Camping with Dogs and Children – Legal Aspects

October 19, 2019
We love the company of our pets and it's only normal that we want to bring them along wherever we go. For example, going camping with our dogs and children is a great family activity and yet we must also observe some behavioral guidelines.

Camping with dogs and children is a great family activity. Doing so is a great way for you and your pets to experience new sights and smells, get some exercise, and spend time together.

Outdoor activities can definitely be fun for you and your family. But before you go, be aware of the rules and responsibilities, and of the extra steps of preparation that come along with it. Make sure your children know them too before letting them go on their own camping adventures along with their furry pals.

Legal aspects of camping with dogs

A couple of dogs in a tent looking out.

Camping is a great way to help children become autonomous and gain some useful outdoor skills. These are important in an era when most of us live in urban areas and digital interaction is the order of the day. These outings may be one of the few opportunities we have to come into contact with nature and expose our children and pets to it.

As a visitor to a national park, you’re responsible for your own safety. Please remember to:

  • Plan for your park visit, as careful planning will prevent many safety issues.
  • Research and learn about possible risks with the park environment and your camping trip before you go.
  • Seek and listen to the information, advice, and warnings provided by park staff.
  • Know your physical and mental limits.
  • Take action by using good judgment, along with selecting the right equipment and supplies, to prevent any injuries during your visit.

Conditions

Depending on where you camp, you may be able to talk to a park ranger or a campsite host. They’ll likely have current information about the park’s outdoor conditions, regulations, and possible alerts. Be sure to ask the ranger or host about these topics:

  • Environmental hazards. For example, are there any rock falls, fire, wildlife, high water in streams from recent rainfall events, or other conditions to be aware of?
  • Weather. Is there any rain, wind, snow, or extreme temperatures forecast that could affect your planned activity? You can also check the local newspaper, weather-related website, or radio station for the weather report.
  • Park Regulations. Does the park have rules about open fires? Depending on the park, season, and climate conditions, fire bans may be in effect. Also, ask about the proper disposal of food and other trash. Many parks require the use of food storage containers to keep wildlife out of the campground.

Camping with dogs and children – practical and legal issues

A woman with two dogs.

  • You know your pets better than anyone else. Thus, if you think camping may pose a danger or threat to you or other campers, then you’ll have to leave them at home.
  • Find out in advance if the campsite allows pets. This is because some parks could have restricted areas such as park facilities, lakes, ponds, creeks, and streams, etc.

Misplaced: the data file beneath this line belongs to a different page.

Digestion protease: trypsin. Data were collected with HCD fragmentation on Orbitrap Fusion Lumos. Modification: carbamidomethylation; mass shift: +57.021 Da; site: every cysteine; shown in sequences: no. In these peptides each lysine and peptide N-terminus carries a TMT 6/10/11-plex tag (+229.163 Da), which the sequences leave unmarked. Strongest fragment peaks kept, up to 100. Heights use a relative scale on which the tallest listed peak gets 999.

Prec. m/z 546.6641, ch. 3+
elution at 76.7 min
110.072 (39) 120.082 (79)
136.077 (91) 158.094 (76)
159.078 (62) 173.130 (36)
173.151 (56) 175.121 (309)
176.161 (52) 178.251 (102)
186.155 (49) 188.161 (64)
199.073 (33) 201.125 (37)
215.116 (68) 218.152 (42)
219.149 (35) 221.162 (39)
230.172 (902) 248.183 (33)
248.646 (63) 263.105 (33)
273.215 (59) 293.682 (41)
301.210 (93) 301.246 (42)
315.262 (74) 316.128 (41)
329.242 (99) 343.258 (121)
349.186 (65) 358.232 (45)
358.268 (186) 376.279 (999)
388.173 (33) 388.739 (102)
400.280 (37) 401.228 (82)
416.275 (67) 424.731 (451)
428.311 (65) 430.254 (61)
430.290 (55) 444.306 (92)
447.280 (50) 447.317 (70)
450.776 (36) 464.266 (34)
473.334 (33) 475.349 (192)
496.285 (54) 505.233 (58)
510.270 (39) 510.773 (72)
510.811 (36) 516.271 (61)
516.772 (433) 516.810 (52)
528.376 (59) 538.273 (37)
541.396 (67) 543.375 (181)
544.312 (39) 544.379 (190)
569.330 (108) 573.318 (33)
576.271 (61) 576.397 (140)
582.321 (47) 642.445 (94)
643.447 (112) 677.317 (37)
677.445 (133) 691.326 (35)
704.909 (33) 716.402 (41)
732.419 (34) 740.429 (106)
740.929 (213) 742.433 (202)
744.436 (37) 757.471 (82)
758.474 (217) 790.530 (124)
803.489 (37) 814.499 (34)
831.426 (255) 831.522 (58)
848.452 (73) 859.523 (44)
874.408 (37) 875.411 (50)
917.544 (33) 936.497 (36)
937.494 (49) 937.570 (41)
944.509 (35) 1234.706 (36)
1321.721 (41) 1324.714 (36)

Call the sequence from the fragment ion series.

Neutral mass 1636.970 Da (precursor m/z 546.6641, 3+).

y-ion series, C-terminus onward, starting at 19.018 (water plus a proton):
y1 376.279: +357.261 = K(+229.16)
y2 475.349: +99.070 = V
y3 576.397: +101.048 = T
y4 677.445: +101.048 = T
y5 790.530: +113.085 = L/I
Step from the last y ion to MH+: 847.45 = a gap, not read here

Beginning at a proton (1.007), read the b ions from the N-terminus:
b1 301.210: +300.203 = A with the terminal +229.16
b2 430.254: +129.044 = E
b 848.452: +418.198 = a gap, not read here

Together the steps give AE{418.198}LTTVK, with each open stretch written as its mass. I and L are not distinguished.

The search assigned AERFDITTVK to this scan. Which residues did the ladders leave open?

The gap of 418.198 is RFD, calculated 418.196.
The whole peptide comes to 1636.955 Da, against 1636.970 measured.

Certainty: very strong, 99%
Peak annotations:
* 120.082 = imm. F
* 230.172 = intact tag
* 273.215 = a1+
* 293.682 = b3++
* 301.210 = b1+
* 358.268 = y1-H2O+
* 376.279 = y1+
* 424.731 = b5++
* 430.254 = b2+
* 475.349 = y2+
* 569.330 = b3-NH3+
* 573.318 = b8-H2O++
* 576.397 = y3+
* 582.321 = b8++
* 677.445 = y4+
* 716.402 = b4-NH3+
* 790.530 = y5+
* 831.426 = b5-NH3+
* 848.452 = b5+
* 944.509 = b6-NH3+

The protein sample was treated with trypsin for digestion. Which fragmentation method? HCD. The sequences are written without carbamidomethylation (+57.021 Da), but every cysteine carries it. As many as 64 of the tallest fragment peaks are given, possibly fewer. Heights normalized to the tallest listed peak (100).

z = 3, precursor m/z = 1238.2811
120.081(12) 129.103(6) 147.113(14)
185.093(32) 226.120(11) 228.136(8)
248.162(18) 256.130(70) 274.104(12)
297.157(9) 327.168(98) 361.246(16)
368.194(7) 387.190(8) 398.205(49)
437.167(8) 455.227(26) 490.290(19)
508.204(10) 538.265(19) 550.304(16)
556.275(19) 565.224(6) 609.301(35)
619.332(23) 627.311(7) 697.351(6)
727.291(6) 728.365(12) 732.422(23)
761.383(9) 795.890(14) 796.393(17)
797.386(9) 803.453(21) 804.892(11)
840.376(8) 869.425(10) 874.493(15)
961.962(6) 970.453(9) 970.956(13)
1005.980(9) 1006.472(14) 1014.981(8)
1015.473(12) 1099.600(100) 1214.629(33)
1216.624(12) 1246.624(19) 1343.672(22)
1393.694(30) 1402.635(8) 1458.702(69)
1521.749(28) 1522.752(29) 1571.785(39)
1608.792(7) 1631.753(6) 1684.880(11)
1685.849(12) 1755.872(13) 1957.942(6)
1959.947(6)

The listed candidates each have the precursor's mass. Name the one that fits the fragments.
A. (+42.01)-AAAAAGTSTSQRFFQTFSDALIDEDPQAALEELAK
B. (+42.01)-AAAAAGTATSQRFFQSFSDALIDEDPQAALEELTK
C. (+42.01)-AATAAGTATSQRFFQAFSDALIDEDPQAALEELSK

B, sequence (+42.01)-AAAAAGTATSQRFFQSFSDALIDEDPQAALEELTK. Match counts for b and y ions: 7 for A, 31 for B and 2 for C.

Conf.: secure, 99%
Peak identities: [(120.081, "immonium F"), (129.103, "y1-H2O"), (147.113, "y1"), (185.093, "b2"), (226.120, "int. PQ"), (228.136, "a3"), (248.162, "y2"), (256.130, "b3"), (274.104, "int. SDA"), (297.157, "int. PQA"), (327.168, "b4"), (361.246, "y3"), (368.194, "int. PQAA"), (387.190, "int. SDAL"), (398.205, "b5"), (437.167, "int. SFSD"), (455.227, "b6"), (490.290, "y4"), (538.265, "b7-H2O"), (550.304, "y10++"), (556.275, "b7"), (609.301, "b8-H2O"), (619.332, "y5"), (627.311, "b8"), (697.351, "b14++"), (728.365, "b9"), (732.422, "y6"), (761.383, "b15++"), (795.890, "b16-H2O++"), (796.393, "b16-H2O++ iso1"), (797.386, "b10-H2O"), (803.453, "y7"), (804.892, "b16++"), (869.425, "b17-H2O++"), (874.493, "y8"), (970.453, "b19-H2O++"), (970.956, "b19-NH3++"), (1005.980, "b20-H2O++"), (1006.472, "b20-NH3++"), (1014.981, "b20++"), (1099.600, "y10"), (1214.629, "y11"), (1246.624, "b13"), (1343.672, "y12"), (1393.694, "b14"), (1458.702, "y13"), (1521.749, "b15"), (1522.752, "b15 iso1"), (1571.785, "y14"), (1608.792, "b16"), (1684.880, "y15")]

• Are your pets and children in good health? Are they in good enough shape to meet the physical demands of the trip? If they have trouble with longer walks and your camping spot requires a hike to get to, you might want to rethink your plan.
  • Be sure your furry friend is up-to-date on all required vaccinations and protected against heartworm, fleas, and ticks. Dogs can encounter a variety of wild animals while camping, even if they are on a leash.
  • Outfit your pet with the right collar and ID tags. Your dog should always be leashed at a campsite, but make sure they have a chance at getting back to you if they wander off and get lost. Make sure the collar with ID tags are securely fastened to your dog at all times. Even the best-behaved dogs can slip out of a loose collar and take off after a wild animal when they become too excited. Microchipping and registering your dog is an added measure you can take to ensure someone can contact you if they find them.
  • Many parks don’t allow pets on hiking trails or boardwalks. So, always check park regulations if you plan on hiking during your stay. Ask your park ranger for some tips on hiking with your pets and children.

The proper preparation and training of the dog

  • It might seem obvious, but don’t forget to pack food, water, and bowls for your animal. Find light or collapsible bowls as these take up less space and are easier to carry. Bring extra food if you’ll be doing any strenuous activity. Like you, your pet will be hungry after exerting extra energy.
  • Bring along a retractable leash as is a great way to allow your dog to explore the campsite while you relax knowing they’ll stay in the area. Many parks won’t allow you to tie it to a tree, so bring a stake to put in the ground. Most campsites have a 6 ft leash policy, but check your park for specific rules.
  • Bring a First aid kit so you’re prepared for the minor accidents.
  • Don’t forget to bring poop bags to pick up after your pet.
  • You’ll probably need at least one towel to line your car or tent and/or to wipe off your dog.
  • Be mindful of restricted areas.
  • And, be courteous to other campers by picking up after your dog and controlling their barking.
  • Never leave your dog unattended, especially inside a hot vehicle.

As an adult, you’re responsible for preparing your dogs and children in advance. So, teach them how to behave on a camping trip. Enjoy yours!

  • Fanneth Flórez Fernández. La influencia positiva de los animales en los niños. 2008. Extraído de: http://biblioteca.usbbog.edu.co:8080/Biblioteca/BDigital/42081.pdf
  • Revista colombiana de ciencias pecuarias. 2007. La influencia de las mascotas en la vida humana. Extraído de: http://www.scielo.org.co/pdf/rccp/v20n3/v20n3a16.pdf